The challenge of AIAF-2014

reto AIAF 2014

Even before it started, the International Year of Family Farming had already achieved some of its objectives. It succeeded in mobilizing social organizations representing family farmers in five continents, at least at the level of its leadership.

This has encouraged the development of several national and regional committees in various countries and regions. In specialized international organizations, such as the United Nations agencies, funds, international development banks and agencies of other regional systems, it has led to a virtuous debate on the characteristics of family farming as a socioeconomic class of work organization and agricultural production, and as a subject of accumulation in different economic processes.

These processes are beginning to impose a paradigm shift in the concept of rural development and poverty alleviation. This paradigm shift is based on two critical assumptions that must be known and shared:

• Family farming is not synonymous with rural poverty. It is a broad and heterogeneous category that exists globally and includes families of poor farmers, but also families with a huge capacity for work, processing, investment, management and management of production systems, with streamlined links with the markets.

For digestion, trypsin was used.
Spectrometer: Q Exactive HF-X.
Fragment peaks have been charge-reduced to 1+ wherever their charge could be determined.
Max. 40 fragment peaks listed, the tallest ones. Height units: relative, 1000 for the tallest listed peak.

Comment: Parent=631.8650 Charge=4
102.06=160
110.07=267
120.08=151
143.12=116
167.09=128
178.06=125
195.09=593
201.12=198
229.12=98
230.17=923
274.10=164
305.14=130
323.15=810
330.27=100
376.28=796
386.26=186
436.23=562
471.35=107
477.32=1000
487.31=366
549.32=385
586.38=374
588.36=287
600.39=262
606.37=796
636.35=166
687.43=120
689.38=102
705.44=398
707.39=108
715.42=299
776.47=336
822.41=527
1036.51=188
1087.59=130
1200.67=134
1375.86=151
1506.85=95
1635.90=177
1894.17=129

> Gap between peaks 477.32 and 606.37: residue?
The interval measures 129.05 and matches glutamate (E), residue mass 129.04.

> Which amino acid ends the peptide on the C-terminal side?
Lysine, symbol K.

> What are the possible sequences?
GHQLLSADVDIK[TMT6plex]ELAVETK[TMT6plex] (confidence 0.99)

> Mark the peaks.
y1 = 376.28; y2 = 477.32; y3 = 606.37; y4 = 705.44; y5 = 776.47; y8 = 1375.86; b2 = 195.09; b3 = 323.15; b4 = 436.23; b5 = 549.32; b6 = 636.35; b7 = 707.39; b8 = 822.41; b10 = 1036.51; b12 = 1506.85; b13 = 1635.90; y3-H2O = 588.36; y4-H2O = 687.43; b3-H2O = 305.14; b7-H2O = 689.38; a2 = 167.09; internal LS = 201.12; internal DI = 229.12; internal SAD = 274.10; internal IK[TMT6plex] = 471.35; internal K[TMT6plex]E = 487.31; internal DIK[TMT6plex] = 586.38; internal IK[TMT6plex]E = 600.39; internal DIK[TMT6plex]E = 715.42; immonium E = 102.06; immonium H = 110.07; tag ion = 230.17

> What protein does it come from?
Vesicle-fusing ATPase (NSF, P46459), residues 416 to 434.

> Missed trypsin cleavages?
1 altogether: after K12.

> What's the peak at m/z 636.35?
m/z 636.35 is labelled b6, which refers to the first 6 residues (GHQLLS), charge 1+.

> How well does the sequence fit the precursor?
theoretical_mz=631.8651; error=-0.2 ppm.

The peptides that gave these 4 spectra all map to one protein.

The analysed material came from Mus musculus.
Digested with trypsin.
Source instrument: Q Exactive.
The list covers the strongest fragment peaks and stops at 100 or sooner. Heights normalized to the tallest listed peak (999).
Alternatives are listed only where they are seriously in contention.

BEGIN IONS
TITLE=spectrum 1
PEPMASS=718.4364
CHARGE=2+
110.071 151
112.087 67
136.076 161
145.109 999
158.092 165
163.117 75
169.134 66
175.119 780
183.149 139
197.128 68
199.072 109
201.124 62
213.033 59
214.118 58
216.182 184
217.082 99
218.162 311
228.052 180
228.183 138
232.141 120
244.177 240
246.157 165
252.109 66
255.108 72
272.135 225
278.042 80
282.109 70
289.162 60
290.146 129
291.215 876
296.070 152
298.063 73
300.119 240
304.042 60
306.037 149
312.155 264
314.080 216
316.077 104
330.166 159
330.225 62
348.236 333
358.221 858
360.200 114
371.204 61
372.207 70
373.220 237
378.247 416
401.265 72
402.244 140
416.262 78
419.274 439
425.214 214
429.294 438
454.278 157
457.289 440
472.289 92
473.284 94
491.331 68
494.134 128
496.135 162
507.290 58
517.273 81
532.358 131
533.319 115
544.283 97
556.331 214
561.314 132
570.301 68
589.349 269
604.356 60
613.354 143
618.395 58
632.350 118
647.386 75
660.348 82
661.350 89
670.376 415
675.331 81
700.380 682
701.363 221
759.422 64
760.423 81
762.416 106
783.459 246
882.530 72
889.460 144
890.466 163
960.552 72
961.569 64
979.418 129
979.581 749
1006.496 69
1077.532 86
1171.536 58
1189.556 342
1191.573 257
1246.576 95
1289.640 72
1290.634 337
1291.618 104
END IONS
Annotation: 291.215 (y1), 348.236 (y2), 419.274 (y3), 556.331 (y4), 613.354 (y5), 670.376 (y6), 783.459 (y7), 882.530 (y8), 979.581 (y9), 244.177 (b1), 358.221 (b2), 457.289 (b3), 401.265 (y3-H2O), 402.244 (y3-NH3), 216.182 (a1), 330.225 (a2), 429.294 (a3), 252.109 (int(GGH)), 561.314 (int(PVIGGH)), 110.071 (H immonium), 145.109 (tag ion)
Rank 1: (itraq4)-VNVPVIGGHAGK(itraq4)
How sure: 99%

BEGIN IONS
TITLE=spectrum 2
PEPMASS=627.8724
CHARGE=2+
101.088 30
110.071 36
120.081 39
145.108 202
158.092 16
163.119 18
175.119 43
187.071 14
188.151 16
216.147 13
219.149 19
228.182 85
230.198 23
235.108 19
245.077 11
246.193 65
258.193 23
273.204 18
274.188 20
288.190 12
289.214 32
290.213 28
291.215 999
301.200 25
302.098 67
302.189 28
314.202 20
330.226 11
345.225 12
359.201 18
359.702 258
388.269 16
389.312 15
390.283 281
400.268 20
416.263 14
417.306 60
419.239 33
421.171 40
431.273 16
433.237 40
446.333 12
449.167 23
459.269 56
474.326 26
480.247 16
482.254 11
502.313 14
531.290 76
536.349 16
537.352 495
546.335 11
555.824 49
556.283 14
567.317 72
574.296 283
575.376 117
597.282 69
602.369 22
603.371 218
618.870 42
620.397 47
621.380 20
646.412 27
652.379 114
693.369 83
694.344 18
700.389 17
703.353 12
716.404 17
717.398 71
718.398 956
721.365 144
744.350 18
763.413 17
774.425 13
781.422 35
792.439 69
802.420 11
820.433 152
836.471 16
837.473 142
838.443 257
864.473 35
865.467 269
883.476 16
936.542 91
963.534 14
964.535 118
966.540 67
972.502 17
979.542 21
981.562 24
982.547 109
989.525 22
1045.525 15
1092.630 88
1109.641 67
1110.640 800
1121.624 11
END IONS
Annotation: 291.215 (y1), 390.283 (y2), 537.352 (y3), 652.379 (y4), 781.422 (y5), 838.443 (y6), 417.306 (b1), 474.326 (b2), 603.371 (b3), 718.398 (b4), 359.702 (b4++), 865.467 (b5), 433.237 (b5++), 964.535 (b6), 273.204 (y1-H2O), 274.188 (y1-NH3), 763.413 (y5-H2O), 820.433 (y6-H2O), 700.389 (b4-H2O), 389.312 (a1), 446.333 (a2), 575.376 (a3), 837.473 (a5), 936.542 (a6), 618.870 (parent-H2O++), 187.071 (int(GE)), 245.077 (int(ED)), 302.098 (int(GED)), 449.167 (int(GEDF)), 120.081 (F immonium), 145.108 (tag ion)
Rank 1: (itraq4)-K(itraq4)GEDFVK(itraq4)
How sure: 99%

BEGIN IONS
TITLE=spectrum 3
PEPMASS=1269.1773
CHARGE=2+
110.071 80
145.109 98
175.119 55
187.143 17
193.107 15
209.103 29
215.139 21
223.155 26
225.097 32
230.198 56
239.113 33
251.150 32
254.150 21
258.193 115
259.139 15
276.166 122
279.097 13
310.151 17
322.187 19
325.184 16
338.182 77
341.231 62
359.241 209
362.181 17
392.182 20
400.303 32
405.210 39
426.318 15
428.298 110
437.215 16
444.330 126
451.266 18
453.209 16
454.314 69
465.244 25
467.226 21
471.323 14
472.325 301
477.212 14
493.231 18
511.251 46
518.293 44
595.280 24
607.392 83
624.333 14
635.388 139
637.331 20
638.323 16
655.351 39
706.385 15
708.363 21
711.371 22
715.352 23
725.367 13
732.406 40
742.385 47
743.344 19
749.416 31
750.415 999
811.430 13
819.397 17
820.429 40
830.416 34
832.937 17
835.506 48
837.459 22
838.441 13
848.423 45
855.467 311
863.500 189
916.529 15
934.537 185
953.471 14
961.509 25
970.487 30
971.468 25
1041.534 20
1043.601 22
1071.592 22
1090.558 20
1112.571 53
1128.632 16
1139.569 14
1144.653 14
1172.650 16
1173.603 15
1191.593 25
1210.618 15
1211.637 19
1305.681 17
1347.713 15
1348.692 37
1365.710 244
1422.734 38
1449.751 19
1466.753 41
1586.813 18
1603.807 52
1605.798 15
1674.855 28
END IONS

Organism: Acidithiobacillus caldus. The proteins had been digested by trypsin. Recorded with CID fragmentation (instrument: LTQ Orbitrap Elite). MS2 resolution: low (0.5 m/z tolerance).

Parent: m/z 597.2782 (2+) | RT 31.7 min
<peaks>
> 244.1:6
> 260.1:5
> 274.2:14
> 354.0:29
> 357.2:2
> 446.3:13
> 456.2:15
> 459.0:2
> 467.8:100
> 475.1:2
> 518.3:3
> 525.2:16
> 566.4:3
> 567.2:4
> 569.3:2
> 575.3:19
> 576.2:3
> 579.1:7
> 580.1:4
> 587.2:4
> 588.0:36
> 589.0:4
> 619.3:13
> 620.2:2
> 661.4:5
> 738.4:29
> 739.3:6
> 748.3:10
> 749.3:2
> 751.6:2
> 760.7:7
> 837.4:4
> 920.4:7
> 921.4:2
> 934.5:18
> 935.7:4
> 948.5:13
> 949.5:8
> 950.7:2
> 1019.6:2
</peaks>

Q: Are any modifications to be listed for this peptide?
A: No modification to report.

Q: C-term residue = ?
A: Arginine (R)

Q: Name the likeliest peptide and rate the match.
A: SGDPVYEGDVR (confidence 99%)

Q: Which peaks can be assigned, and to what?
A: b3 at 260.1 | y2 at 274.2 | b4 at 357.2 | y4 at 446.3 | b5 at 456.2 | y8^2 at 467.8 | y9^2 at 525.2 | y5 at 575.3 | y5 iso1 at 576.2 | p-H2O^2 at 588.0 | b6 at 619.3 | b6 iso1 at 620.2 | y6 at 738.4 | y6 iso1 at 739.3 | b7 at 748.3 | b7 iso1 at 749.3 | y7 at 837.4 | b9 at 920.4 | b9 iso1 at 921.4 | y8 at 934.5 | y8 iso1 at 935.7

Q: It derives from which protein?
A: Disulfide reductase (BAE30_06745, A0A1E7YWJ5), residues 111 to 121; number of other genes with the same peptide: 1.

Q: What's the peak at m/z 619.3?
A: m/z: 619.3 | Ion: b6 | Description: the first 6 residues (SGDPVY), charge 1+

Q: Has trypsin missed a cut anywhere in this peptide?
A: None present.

• Family farming is part of the solution to the problems of poverty in rural areas. For that to happen, FF needs to be recognized and managed with differential public policies to guide investments and public services, not to compensate those excluded from the market, but for capacity building, encouraging private business partnerships, encouraging associations and generating appropriate technologies that incorporate value to products and facilitate trade.

AIAF should also be an instrument for consolidating new institutional frameworks and spaces for policy dialogue. There should also be new forms of social organization, social economy partnerships that may build up work, knowledge and capacities, enabling FFs to compete with those companies generated by the accumulation of capital and markets.


The experience in Mercosur, with the creation of the Special Meeting on Family Agriculture (REAF), has engaged several strategic players during its development and consolidation. These players include the governments of the countries of the bloc, led by Brazil, which has been clearly a pioneer in this field; social organizations of family farmers in the region, including COPROFAM, which since 1994 struggled to guide the process of regional integration to address the interests and needs of family farming; the United Nations International Fund for Agricultural Development (IFAD), which since 2000 has been steadily investing in capacity building for the development of public policy dialogue, organizational and managerial skills, as well as economic and production skills in the region, strongly linked to family farming organizations.

Today the region has multiple public policy instruments that have been discussed at REAF, which have been tested and implemented by governments, as well as instruments also designed and implemented through IFAD projects with governments, which have been adapted and adopted by organizations of family farmers and which are now being scaled and designed as permanent public policies, with budgetary resources and strong political support. They are no longer theoretical or academic speculations; they have a human face economic and social outputs that can be measured.